From April 28, Indonesia will prohibit the palm oil exports. The blow is particularly severe for India, which is the world’s largest importer of edible oils, particularly palm oil and soyabean oil. Is this a sign pointing out the increase in the prices of cooking oils in India? Of course, if the supply is less the prices will be surely high marking an impression on the pocket of the laymen.
The decision by Indonesia to prohibit the palm oil exports beginning April 28 could not have arrived at a worse moment. Even before the news surfaced, edible oil prices were at all-time highs, roughly 45 per cent higher than previous highs set in 2008 and 2011.
India, the world’s largest importer of edible oils, is particularly hard hit, as it is the world’s largest importer of palm oil and soyabean oil. Between April and March, edible oils and fats increased by 19 per cent, with five percentage points coming in March alone. According to Atul Chaturvedi, President of the Solvent Extractors Association, “the Indonesian palm oil prohibition may result in a further immediate 10% increase in costs.”
India imports approximately 10.5 lakh tonnes of edible oil per month, with 13 lakh tonnes imported in FY22, down from 15 lakh tonnes the previous year. Nonetheless, apart from the palm oil exports, India’s edible oil import bill in FY22 increased by 72 per cent from Rs 82,123 crore in FY21 to Rs 1.4 lakh crore. According to recent reports, the worst is yet to come.
|Oil Variety||Quantity (in lakh tonnes)|
|Soyabean oil||3.5 to 4.0|
|Palm oil||5.0 to 5.5|
The Indonesian news has created a perfect storm in the global edible oil market. Palm oil exports is the most widely used cooking oil in the world, accounting for 40% of total consumption, with soyabean oil accounting for 32% and canola oil accounting for 15%.
Everything that could possibly go wrong for edible oil crops has gone wrong in the last 12 months. Due to the non-availability of migrant labour because of COVID-19, palm oil export output was hampered for the larger part of 2020 and 2021 in its biggest growing locations of Indonesia and Malaysia. Argentina, the world’s top exporter of soyabean oil, had a dismal soy crop last year. The country temporarily halted exports before resuming them after raising the export tax to 33% from 31%.
To make matters worse, crop damage has been observed in Canada and Europe, the two main producers of canola oil. Cooking oil prices were already at historic highs in February, when Russia began its war against Ukraine by halting sunflower oil deliveries. The war and the sanctions aggravated the situation.
The tragedy is that the rise in cooking oil costs is occurring at the same time as a general increase in the prices of crude oil and gas, as well as other commodities such as wheat, nickel, copper, and palladium, all of which are exported by Russia. In March, India’s consumer price index (CPI) reached a 17-month high of 6.95 per cent, with edible oils accounting for 19 per cent of the increase. The stickiness in crude oil prices has already crushed hopes that the March CPI of 6.95 per cent was a peak. Due to the recent surge in edible oils as a result of the Indonesian prohibition, average inflation for the year could reach 7%.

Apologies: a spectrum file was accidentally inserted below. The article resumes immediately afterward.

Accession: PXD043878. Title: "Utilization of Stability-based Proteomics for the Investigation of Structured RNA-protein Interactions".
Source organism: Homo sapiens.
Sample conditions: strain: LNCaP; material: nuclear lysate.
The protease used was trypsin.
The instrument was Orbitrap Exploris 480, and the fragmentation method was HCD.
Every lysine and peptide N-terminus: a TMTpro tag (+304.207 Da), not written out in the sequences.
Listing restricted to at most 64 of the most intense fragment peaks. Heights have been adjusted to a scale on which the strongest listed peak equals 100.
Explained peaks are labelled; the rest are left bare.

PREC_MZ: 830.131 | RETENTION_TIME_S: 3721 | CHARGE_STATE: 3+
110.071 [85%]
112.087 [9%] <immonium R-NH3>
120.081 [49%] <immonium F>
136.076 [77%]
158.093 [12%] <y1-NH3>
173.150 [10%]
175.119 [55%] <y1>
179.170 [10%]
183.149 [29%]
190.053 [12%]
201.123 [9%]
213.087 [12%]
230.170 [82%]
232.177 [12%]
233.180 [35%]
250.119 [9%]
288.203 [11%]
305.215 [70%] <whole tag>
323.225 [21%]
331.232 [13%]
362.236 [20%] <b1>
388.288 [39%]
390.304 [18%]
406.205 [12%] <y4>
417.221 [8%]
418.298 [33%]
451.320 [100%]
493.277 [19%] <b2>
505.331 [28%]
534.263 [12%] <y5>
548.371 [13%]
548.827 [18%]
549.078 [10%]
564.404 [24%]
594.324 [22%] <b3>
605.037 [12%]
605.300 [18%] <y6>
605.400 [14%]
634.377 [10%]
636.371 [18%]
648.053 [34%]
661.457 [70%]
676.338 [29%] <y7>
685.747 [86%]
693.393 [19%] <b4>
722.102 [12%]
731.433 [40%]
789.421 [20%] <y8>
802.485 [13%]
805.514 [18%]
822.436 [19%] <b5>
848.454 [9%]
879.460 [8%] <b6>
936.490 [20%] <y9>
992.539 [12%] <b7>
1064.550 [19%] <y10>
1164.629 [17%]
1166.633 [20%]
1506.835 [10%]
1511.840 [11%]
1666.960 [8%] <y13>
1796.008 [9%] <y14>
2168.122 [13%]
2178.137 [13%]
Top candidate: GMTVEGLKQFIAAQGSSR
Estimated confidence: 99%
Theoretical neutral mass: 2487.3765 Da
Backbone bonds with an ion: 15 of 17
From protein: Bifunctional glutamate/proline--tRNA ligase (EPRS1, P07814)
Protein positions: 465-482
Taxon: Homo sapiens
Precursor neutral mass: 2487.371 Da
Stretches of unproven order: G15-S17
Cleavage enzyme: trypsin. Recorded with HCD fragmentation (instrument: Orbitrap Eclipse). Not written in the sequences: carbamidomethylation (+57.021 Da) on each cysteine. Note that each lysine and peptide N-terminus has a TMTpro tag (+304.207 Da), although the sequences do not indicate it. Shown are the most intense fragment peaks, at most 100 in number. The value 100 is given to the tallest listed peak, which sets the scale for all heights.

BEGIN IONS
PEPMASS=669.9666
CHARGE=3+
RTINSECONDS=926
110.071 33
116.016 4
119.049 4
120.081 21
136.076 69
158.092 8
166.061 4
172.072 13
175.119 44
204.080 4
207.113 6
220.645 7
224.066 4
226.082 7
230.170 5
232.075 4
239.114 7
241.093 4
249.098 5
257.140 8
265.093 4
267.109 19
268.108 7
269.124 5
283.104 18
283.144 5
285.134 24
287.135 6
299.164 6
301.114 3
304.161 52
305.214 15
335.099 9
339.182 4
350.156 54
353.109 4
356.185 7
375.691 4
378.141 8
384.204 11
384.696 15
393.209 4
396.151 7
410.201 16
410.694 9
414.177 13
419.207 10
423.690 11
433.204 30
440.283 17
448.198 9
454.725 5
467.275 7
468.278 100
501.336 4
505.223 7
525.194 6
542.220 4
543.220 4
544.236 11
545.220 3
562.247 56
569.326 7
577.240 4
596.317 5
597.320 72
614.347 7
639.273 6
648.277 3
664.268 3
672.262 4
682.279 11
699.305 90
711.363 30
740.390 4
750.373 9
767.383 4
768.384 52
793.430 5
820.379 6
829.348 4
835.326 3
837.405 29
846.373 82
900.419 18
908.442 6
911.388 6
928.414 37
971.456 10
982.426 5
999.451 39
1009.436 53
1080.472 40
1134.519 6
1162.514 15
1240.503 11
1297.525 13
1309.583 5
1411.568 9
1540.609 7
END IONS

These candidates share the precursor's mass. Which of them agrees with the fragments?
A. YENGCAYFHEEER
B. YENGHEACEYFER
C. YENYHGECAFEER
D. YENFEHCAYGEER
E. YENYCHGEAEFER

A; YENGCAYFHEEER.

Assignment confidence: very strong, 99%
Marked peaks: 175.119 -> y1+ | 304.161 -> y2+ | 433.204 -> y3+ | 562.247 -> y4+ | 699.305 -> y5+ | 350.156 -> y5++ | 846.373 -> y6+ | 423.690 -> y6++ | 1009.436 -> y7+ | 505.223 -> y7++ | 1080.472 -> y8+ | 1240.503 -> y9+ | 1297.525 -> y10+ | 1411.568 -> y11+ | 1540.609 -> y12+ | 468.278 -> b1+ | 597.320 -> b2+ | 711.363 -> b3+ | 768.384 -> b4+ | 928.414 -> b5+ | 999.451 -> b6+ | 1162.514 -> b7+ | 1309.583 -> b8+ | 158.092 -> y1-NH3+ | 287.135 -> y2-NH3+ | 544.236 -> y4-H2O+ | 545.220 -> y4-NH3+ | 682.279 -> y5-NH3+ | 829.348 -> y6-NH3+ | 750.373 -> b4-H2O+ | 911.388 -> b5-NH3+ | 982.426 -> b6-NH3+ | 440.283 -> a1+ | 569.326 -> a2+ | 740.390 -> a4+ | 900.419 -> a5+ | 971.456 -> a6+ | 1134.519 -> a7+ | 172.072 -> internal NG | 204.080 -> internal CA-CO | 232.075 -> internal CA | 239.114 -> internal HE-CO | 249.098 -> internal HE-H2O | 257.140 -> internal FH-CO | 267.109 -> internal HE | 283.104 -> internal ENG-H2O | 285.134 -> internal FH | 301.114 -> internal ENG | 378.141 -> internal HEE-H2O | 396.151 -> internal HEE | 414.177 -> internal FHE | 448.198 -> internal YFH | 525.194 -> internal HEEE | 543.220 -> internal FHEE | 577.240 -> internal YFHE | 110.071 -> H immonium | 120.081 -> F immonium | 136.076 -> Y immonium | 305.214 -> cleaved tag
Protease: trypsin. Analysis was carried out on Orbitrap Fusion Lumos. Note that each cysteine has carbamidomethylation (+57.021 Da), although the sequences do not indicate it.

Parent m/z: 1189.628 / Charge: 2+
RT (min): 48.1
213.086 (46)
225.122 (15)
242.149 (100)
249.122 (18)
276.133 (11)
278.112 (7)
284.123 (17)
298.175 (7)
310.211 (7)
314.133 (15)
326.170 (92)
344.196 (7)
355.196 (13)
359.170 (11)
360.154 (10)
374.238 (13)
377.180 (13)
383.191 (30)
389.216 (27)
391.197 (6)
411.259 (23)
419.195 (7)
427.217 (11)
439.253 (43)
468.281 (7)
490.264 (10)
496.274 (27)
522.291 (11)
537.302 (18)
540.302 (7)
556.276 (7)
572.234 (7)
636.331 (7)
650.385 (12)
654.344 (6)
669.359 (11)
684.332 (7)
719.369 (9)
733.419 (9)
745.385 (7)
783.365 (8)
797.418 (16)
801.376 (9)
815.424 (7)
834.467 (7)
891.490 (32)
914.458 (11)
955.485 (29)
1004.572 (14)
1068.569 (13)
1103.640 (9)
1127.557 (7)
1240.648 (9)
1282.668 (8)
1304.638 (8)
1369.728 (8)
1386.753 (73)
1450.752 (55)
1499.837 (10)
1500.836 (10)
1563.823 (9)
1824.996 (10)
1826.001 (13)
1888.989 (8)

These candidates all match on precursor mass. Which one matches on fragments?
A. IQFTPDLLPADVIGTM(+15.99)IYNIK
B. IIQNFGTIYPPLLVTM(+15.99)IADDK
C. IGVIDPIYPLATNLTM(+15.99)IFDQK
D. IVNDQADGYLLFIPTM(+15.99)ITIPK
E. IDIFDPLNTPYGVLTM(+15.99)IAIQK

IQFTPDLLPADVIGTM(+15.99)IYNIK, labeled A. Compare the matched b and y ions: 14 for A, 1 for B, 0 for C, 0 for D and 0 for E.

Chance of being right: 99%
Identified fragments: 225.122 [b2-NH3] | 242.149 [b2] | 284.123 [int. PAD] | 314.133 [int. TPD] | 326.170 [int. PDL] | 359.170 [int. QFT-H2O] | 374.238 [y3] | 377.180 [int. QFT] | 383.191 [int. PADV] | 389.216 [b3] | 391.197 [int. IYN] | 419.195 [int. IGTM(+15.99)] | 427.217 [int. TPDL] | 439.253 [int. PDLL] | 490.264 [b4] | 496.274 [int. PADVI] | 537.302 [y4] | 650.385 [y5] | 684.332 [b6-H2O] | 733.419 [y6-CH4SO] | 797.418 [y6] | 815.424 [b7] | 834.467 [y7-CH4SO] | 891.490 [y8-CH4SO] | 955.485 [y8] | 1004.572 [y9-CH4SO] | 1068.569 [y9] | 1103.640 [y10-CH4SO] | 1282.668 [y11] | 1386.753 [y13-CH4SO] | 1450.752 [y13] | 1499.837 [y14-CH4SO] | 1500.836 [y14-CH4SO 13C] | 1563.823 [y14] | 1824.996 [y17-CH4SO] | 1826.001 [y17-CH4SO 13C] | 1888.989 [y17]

Vegetable oil prices soared to new highs in February when supplies of sunflower oil from the Black Sea region were hampered and with this prohibition in the palm oil exports are also coming into play. According to a Mumbai-based dealer with a global trading organisation, the price increase increased working capital requirements for oil refiners, who were maintaining fewer stocks than usual in anticipation of a price drop.
Instead, oil prices have risen even higher. After Indonesia’s unexpected palm oil export embargo drove buyers to seek alternatives, which were already in low supply due to harsh weather and Russia’s invasion of Ukraine, global edible oil consumers have little choice but to pay top dollar for supplies. According to James Fry, chairman of commodities consultant LMC International, “Indonesia’s decision affects not only palm oil availability or palm oil exports but vegetable oils worldwide.”
Prohibiting Palm Oil exports calls for dialogue
Meanwhile, the Solvent Extractors’ Association (SEA) of India, which represents the cooking oil industry, has proposed that a government-to-government (G2G) dialogue be initiated immediately with Indonesia about their proposed palm oil exports ban, which will take effect on April 28 and will have negative consequences in India. Indonesia, the world’s largest producer of palm oil, which supplies about half of India’s total palm oil need each year, has put a restriction on exports till further notice, ostensibly to keep edible oil prices in their home market in check.
We have urged that our administration hold a high-level diplomatic meeting with Indonesian colleagues to discuss the cooking oil export and palm oil exports prohibition. This will have major ramifications in our home market because Indonesia accounts for half of our total palm oil imports, and no one can fill the hole,” SEA director-general B V Mehta told PTI.
According to Mehta, “The industry had not anticipated a prohibition. Because the news of the restriction has skewed sentiment, there will be an immediate impact on prices in the home market starting Monday.”At worst, the cooking oil sector expected an adjustment in export duty from Indonesia, which is dealing with a 40-50 per cent increase in cooking oil prices in its local market.
Indonesia imposed an export charge of USD 575 per tonne.”Malaysia’s oil price will rise as a result of the announcement. The price of oil in Malaysia, which is our main alternative sourcing market, has risen “Mehta explained.